If your dog will no longer be allowed on the furniture or discouraged from jumping up, teach them these new rules prior to the baby’s arrival.


With a new baby, your dog is going to be bombarded with a whole bunch of new smells, sounds and experiences.

By introducing these to your dog in a gradual way, you can help prevent an all-out assault on their sense when the baby first comes home.

Get your dog used to the sounds a new baby will make. Youtube!

Let them sniff some of the baby’s things. Get your dog to sit calmly and then allow them to sniff the item.

This allows them to get used to the new smell, while also associating their calm behaviour with the scent.

Don't bombard them with baby gadgets in one go. In the lead up to birth, allow your dog to see the new baby gear up close and personal.

Wheel the stroller around, fill up the baby bath, turn the baby swing on…whatever you are planning on using when the baby comes home, get your dog used to it beforehand.

The last thing you want is your dog chasing the stroller wheels on baby’s first outing!



During pregnancy and the lead up to birth, things can get very stressful very quickly. It’s a whole new adventure for all of you.

By promoting a safe and calm space within the home, you will ensure not only your dog remains happy and healthy, but the whole family does.

Provide a safe, warm space for your dog to curl up in away from the baby.

Knowing they have this space to themselves will offer them a retreat if needed.

Don't decide now is the time to move your indoors dog to be an outdoors dog.

Your dog is a pack animal and banishing them outdoors to make room for a new baby will make them feel alone and confused.

Its not a good idea to raise your voice at your dog when stressed. Your dog will pick up on your stress levels and internalise your stress.

If you’re frustrated or upset, leave the room and take a few deep breaths. Rely on your dog’s training and positive reinforcement in a calm manner and you’ll encourage calm behaviour in your dog.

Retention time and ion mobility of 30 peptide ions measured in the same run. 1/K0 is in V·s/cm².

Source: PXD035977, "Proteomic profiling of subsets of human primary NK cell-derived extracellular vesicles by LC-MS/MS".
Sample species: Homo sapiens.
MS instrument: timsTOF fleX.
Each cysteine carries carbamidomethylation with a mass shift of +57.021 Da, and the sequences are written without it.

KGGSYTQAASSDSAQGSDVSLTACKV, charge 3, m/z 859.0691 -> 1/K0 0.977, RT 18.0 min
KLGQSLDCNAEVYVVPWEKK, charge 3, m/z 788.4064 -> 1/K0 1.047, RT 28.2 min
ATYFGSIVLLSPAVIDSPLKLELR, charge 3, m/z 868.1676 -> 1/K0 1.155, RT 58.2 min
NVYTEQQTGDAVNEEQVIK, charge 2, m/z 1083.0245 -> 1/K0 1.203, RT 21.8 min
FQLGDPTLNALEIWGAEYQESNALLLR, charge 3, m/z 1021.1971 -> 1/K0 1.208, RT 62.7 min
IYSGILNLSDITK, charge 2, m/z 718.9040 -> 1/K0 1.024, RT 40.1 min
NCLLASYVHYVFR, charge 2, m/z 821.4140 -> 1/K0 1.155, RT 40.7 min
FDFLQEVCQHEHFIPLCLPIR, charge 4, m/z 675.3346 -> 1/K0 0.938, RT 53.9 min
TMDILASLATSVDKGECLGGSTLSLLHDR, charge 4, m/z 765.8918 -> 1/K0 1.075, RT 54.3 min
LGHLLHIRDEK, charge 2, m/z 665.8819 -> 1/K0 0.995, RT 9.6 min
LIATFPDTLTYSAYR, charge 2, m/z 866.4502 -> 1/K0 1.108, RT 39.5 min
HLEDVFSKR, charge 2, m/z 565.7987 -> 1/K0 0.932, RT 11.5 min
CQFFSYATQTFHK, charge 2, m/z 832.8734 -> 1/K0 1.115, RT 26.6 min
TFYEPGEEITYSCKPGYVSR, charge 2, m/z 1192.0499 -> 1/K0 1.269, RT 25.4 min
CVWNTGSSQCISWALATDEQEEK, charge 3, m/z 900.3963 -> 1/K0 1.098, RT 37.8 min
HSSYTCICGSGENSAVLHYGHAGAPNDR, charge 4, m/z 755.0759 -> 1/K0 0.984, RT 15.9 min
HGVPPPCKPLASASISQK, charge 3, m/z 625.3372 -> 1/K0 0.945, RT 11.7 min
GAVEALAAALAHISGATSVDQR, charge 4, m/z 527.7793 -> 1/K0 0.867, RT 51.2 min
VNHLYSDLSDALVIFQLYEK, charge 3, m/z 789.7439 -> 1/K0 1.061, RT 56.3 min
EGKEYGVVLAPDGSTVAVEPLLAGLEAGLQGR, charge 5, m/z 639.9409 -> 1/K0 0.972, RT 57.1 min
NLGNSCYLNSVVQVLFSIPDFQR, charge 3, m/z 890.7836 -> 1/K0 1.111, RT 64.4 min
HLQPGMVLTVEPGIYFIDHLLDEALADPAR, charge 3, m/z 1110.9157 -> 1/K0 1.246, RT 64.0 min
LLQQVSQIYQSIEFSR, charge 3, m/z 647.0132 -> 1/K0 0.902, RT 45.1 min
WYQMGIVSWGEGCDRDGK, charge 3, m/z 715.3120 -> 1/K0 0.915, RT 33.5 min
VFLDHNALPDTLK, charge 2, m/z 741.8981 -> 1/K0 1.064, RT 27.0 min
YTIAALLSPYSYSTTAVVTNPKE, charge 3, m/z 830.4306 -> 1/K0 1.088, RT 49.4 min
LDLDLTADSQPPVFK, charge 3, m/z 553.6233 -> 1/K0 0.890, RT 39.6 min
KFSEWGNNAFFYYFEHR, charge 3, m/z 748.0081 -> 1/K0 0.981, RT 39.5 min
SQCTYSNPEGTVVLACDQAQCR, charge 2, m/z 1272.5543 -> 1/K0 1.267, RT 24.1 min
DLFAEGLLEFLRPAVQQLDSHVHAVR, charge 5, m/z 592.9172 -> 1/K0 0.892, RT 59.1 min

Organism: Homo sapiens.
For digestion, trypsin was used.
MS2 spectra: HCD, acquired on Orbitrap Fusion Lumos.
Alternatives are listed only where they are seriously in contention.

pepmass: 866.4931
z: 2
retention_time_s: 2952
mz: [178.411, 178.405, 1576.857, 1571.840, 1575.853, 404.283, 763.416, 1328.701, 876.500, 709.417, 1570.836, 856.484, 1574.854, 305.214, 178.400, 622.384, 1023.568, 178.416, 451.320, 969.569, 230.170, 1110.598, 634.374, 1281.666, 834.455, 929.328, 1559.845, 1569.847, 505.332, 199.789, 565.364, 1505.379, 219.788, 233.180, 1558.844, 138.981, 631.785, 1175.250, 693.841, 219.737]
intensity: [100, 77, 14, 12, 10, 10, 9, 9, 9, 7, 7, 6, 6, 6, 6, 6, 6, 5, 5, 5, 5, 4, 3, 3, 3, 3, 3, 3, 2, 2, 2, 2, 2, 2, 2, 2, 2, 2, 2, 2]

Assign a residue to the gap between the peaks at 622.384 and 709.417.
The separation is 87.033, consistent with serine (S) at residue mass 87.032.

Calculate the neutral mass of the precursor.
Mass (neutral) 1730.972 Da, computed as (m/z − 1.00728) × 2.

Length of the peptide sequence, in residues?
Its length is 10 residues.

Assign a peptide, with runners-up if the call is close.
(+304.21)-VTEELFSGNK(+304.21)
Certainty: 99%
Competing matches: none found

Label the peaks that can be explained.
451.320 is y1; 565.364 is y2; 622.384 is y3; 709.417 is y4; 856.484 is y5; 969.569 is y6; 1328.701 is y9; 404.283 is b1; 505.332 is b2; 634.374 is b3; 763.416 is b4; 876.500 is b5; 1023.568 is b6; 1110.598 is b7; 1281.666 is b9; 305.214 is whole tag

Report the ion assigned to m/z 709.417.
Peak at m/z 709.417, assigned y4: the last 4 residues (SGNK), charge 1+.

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You never know when a baby is going to decide to turn up! But the last thing you want is the whole family rushing off in the middle of the night and no-one returning for days leaving pooch all alone.

Have a plan. Before you pack your hospital bag, plan who is going to care for your dog while you are in hospital having the baby.

Make sure they know all the requirements for caring for your dog, including emergency contacts.

Ensure whoever is going to look after your dog comes over and gets to know your dog prior to caring for them.

Make sure they are comfortable on walks and with feeding.

That way your dog will welcome them with open arms when they come at the time of the birth.

Greet your dog as normal when you return home – don’t have your focus all on the new baby.

Your dog has missed you while you’ve been away and by returning home just like it’s a regular day will keep things as normal and calm as possible.


For a lot of dogs, they came first. Many were on the scene long before any partners or children came along.

While your time is now limited, it’s important to carve out alone time with your dog on a regular basis to keep the bond between the two of you strong.

DO spend quality one-on-one time with your dog every day.

This is not only for their benefit, but yours too. Some time out together – even just a short cup of tea in the sun or a game of fetch – will recharge you both, promoting a happy healthy family for everyone.

I hope this guide is helpful to you, as I sure these are questions or thoughts on your mind when it comes to bubs and pooch... Let me know if you have any other tips?